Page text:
Last summer I cut a few seedheads off the lupin plants in front of the island cottage in Maine. I collected the seeds and took them home with me.
Lupin seeds have a hard shell so it’s important to soak them overnight in water before planting them, or nick the surface of the seed with a pocket knife. Either method will allow the plant inside to break through the outer shell and will facilitate germination.
I propagated the seeds in our greenhouse early in the spring and planted four healthy seedlings outdoors in June.
I could have planted them outdoors earlier because lupin likes the cool weather. Either way, I did not expect them to bloom this year and they didn’t. I have marked them in the garden with a little plant label so I don’t accidentally pluck them out next spring thinking they are weeds. If they survive they should bloom next June.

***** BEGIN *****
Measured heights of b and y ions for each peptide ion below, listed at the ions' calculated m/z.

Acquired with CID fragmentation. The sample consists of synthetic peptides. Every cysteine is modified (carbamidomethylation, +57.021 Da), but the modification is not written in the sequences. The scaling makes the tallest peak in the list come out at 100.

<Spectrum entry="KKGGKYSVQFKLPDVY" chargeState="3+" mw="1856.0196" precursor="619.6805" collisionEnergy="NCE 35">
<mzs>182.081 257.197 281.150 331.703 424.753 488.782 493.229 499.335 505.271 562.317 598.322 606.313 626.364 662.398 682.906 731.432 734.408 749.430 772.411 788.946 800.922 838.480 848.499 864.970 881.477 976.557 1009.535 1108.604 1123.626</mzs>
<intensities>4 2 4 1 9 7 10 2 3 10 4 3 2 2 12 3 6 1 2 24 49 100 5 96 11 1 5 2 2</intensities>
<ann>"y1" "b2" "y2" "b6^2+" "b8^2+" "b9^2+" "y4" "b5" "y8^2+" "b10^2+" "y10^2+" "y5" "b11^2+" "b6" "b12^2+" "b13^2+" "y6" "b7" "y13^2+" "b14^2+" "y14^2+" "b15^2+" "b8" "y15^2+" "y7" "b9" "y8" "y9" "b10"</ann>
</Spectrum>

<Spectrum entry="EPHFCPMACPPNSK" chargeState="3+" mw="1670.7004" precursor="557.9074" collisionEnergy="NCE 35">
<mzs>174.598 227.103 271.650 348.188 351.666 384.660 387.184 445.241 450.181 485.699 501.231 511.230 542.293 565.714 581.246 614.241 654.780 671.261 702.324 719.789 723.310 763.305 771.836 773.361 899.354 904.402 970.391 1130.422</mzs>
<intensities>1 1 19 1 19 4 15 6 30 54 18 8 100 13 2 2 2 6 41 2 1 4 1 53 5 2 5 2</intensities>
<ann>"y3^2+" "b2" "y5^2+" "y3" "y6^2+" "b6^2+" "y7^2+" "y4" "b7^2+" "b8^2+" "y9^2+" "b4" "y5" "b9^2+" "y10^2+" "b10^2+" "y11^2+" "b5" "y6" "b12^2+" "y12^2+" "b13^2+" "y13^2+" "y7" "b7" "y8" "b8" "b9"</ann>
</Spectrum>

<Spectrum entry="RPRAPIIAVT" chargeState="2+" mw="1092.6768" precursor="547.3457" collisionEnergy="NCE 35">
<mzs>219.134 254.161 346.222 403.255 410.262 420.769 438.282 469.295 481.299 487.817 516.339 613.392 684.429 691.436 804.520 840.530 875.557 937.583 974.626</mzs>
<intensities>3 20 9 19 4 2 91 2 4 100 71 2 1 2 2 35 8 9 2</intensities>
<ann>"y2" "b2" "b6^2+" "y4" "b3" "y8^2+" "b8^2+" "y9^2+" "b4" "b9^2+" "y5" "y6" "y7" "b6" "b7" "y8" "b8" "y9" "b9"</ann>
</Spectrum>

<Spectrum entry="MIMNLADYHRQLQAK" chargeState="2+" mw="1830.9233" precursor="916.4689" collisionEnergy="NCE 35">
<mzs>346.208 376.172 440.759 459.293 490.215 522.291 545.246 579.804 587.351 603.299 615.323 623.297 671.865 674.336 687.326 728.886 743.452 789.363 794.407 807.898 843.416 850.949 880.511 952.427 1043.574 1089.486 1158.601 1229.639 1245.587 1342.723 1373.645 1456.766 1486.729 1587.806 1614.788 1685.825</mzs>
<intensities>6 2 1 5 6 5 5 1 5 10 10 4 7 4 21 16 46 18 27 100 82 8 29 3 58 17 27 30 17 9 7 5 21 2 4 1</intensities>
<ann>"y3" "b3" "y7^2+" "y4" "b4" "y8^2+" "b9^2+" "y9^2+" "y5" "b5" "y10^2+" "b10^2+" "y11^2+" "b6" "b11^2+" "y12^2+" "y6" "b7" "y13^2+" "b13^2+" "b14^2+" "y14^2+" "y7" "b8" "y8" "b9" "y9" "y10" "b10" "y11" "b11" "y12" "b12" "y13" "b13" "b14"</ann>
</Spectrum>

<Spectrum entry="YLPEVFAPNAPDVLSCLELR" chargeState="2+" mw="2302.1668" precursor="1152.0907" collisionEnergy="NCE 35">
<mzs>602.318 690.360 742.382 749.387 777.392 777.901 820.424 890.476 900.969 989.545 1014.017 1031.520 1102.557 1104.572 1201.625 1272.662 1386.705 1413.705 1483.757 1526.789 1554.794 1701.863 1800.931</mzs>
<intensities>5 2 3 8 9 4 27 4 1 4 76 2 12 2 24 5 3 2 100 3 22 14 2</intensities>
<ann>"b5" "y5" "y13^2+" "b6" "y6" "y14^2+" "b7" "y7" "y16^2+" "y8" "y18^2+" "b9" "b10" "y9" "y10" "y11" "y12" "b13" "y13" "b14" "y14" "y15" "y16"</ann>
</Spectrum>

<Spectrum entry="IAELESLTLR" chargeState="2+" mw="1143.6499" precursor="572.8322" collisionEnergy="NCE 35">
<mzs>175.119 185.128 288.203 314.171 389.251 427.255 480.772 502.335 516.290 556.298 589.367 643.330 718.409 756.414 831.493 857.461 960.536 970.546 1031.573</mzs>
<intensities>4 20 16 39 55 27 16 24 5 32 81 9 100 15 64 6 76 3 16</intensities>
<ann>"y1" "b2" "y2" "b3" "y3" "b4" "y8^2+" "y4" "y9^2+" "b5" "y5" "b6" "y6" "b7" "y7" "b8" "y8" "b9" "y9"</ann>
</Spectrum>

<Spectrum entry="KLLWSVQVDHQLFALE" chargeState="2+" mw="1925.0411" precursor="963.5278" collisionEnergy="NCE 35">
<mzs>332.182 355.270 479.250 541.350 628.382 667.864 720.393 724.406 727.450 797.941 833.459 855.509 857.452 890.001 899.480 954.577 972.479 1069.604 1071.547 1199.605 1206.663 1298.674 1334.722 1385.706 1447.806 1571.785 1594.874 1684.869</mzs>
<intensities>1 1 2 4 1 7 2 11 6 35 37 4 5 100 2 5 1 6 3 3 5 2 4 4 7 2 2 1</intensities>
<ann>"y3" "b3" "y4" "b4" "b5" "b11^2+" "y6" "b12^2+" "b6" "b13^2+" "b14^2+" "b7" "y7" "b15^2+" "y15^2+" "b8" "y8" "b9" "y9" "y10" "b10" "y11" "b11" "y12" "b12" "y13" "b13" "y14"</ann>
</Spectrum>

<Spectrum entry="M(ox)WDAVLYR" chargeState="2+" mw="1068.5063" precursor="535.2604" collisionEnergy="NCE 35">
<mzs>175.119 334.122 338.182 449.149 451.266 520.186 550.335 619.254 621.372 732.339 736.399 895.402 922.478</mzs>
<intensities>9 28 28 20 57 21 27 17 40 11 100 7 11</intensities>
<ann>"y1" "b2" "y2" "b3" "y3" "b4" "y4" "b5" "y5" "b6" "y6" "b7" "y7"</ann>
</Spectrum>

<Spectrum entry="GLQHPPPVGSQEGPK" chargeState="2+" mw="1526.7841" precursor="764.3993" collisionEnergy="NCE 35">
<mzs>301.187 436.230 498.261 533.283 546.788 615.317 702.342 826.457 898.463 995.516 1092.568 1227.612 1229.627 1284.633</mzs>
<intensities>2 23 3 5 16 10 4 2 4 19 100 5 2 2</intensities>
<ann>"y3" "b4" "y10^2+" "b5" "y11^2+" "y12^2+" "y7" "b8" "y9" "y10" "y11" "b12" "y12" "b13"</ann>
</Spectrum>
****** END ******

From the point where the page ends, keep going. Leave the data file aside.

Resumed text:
The cottage in Maine with lupin in bloom.
With open pollinated seeds like these there is no guarantee the offspring will look exactly like the parent plant. The genetic makeup of the seed is a cross between the parent plant and possibly another plant whose pollen was used to fertilize it. We will have to wait and see. That’s part of the fun.
Find more information about propagating lupin here.
Dorian Winslow is the president of Womanswork, and is passionate about making the best products on the market for women who garden and work outdoors.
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